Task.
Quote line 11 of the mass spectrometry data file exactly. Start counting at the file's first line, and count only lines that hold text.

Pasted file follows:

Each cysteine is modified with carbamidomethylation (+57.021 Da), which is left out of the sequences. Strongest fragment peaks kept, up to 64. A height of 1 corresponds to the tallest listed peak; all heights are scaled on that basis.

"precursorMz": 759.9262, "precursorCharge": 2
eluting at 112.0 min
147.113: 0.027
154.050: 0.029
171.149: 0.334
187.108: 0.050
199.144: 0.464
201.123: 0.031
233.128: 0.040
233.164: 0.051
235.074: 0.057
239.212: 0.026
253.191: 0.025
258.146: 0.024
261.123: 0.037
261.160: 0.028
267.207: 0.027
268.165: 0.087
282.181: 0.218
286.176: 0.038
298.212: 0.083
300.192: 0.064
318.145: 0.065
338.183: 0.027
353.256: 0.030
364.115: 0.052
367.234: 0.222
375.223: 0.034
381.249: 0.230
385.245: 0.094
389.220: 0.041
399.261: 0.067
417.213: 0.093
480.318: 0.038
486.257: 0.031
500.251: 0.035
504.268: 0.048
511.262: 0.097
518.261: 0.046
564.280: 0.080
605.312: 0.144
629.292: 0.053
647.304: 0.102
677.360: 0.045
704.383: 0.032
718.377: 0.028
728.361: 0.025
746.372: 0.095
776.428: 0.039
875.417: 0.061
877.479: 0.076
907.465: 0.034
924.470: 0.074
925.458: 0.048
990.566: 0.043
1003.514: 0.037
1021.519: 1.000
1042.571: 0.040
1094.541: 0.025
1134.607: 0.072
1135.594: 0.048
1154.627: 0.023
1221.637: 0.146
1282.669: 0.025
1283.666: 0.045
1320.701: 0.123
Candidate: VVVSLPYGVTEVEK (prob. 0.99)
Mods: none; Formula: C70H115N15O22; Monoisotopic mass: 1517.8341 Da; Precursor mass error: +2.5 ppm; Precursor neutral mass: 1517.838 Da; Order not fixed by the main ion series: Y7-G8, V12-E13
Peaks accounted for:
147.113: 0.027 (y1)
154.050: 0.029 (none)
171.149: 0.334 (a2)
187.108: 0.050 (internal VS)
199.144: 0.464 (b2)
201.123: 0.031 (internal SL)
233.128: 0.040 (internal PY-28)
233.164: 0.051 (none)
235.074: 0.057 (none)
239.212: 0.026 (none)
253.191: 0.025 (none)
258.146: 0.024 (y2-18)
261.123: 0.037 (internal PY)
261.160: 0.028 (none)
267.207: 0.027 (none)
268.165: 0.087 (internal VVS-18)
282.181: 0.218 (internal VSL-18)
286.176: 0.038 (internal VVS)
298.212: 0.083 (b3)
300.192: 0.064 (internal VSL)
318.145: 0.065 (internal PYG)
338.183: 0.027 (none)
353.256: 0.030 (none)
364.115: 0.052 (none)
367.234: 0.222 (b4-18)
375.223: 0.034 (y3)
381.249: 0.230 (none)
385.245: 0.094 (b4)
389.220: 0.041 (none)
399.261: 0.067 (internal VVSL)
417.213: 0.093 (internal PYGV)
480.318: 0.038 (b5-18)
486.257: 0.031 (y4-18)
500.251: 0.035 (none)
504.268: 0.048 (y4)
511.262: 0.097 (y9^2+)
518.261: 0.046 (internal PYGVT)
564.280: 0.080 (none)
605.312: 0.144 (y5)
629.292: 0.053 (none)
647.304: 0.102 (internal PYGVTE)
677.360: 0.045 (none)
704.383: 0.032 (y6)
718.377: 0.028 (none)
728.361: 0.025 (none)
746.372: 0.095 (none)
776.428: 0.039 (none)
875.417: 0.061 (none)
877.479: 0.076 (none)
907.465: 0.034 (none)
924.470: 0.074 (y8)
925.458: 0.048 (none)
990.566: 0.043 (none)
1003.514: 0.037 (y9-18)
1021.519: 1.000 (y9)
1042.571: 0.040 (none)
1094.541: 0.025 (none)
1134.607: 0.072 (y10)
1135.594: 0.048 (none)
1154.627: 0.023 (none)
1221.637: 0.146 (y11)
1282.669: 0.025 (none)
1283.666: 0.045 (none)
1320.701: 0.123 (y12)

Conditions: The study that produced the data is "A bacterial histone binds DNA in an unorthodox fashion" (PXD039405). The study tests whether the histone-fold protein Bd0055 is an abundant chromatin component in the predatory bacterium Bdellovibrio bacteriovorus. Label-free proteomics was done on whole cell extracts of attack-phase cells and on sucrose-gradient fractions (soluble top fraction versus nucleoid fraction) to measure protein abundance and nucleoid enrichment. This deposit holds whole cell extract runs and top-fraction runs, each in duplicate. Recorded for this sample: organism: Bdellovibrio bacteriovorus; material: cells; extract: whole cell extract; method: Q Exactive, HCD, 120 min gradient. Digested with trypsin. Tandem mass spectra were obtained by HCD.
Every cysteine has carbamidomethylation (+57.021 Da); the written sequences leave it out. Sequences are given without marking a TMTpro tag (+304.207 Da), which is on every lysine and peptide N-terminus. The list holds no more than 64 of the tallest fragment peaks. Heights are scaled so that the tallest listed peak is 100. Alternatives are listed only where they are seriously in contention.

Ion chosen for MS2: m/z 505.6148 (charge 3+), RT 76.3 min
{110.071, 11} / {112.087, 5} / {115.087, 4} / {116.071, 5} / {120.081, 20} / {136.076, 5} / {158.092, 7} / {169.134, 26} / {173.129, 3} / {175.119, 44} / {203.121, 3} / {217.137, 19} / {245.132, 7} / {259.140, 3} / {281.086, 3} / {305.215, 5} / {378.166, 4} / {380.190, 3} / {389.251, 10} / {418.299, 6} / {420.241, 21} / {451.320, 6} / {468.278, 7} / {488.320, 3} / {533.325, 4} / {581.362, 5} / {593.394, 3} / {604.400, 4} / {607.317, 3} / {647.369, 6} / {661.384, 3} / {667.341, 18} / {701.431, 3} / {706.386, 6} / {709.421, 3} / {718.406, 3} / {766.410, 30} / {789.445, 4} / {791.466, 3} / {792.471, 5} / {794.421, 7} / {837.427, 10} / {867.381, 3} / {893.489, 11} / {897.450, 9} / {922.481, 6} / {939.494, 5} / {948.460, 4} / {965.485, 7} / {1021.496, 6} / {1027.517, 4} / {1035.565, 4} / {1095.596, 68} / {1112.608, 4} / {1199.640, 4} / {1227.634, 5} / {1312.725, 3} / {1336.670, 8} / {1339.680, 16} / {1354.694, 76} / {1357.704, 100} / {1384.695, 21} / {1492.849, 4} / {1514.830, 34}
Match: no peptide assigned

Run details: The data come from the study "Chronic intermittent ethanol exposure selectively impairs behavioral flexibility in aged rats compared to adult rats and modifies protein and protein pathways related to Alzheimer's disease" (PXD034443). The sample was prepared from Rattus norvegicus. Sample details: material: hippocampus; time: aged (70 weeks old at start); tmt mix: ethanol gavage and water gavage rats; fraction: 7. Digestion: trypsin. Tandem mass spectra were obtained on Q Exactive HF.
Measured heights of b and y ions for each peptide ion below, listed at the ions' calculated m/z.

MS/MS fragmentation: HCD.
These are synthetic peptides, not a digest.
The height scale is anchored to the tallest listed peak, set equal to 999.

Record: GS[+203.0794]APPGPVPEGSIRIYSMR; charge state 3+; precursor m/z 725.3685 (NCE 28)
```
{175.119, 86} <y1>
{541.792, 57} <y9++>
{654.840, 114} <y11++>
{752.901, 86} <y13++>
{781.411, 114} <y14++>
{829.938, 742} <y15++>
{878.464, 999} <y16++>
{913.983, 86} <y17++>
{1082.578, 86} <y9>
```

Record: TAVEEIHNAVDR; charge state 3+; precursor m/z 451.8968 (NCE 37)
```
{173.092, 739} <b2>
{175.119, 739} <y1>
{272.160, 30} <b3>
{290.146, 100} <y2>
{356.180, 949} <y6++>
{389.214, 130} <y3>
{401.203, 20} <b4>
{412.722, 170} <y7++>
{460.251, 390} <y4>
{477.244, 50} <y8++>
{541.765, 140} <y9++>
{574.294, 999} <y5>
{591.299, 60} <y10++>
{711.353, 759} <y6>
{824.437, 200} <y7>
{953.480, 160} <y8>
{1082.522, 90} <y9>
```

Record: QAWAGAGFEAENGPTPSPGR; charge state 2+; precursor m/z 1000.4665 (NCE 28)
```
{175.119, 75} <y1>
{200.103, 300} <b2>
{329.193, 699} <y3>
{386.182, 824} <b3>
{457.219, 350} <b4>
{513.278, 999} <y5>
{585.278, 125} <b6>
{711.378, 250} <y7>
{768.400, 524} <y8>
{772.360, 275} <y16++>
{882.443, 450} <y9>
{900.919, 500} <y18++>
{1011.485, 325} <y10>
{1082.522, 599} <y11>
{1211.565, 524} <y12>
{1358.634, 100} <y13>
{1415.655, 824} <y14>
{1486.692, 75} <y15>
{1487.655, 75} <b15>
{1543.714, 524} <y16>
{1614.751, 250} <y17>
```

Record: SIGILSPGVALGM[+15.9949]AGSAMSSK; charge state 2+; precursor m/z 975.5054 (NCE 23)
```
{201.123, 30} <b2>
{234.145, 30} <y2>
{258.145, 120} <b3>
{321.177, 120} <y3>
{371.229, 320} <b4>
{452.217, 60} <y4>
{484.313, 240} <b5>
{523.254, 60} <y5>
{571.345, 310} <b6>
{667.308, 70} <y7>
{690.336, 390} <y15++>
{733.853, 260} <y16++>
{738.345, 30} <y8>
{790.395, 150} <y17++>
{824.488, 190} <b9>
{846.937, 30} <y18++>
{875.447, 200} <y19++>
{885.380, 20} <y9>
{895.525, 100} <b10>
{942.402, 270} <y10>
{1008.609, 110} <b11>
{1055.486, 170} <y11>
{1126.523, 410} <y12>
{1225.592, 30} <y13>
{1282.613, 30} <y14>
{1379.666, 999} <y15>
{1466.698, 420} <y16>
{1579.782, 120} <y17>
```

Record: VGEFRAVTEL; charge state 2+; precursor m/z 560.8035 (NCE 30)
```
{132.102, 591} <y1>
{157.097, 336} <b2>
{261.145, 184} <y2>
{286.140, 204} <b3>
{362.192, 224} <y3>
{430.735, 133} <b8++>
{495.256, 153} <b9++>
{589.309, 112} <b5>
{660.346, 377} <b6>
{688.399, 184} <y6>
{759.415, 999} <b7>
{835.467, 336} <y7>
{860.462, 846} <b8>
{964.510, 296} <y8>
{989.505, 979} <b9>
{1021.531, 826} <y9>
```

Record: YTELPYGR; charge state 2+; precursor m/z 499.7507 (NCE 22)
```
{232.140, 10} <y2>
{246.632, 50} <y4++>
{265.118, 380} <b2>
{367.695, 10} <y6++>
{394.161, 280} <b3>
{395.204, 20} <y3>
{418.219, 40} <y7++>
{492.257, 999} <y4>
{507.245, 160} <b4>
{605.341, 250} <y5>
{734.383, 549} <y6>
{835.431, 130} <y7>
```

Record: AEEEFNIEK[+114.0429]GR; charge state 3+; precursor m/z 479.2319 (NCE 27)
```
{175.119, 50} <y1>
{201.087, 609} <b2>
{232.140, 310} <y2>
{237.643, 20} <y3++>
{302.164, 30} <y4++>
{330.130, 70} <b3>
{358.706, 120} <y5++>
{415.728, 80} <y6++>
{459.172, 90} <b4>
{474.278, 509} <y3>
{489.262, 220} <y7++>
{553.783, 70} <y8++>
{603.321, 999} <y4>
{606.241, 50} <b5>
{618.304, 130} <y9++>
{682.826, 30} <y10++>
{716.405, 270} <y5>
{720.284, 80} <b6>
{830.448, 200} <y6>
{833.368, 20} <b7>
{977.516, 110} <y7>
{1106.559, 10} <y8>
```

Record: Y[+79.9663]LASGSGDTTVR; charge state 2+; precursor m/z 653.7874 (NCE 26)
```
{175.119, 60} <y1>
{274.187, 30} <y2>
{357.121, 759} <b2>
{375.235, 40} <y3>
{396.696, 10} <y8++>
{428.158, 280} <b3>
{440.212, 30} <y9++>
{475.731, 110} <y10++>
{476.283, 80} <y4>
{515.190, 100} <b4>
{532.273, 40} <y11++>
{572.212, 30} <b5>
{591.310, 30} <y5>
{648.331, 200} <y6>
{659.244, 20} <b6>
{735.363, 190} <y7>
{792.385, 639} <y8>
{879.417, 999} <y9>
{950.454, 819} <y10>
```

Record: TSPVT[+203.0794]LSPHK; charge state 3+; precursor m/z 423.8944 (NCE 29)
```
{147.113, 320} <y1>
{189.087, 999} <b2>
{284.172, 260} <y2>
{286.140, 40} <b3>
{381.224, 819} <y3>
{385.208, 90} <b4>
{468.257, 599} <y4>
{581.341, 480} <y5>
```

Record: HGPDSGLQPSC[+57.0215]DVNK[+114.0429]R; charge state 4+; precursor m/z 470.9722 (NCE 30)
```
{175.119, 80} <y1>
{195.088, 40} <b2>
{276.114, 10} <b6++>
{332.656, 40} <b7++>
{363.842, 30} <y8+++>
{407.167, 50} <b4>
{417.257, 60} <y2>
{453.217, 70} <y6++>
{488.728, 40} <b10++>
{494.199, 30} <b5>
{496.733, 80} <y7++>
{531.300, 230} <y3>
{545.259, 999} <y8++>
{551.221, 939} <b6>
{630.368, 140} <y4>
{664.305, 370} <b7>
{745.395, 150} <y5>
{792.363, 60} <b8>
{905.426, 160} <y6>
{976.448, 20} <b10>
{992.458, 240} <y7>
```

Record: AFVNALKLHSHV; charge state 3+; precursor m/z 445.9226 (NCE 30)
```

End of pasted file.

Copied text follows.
233.164: 0.051